concealed carry, washington dc concealed carry, concealed carry laws, concealed carry laws by state

A Federal judge is mulling whether or not to hold Washington, D.C. in contempt over the city’s strict new concealed carry law.

According to the Washington Times, a D.C. Council committee has recommended just slight changes to the new regulation, such as adding houses of worship to the places where concealed carry is presumed to be prohibited, unless otherwise advertised. In addition, the board which hears appeals on denied concealed carry permits will now include two members that have experience handling firearms.

In July, U.S. District Court Judge Frederick J. Scullin Jr. struck down the city’s decades-long ban on carrying firearms in public, which prompted D.C. officials to draft new legislation in order to comply with the ruling, the Times reported. As of Monday, a spokesman for the DC Metropolitan Police Department said 38 people have applied for permits thus far. None have been approved.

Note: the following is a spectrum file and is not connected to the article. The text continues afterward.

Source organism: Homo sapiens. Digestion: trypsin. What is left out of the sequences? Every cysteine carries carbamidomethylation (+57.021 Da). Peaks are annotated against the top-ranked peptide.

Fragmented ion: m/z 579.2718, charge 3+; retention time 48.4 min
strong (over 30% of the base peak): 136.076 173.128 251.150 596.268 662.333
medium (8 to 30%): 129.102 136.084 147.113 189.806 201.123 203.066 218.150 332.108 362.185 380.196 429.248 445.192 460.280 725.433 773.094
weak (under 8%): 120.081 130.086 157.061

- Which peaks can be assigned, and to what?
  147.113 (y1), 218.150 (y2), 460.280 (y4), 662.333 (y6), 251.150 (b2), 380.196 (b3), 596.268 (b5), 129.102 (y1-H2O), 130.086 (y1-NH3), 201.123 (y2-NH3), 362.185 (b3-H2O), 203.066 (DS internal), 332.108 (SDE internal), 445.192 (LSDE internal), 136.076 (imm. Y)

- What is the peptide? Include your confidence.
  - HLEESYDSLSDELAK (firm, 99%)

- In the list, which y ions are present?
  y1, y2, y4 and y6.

As the Times notes, the biggest issue with D.C.’s concealed carry law is the fact that applicants have to have a “specific need” for carrying a gun.

Attorney Alan Gura, who represented the gun owners who sued the city over the ban, said the law is overly restrictive to the point where it is in violation of Judge Schullin’s orders. He thinks the city should be held in contempt and forced to draft new legislation.

“If they’re going to spend time doing anything, they should make the law relevant to people who might want to exercise their Second Amendment rights,” Gura said of the recent changes to the law.

The judge is currently considering the contempt charge.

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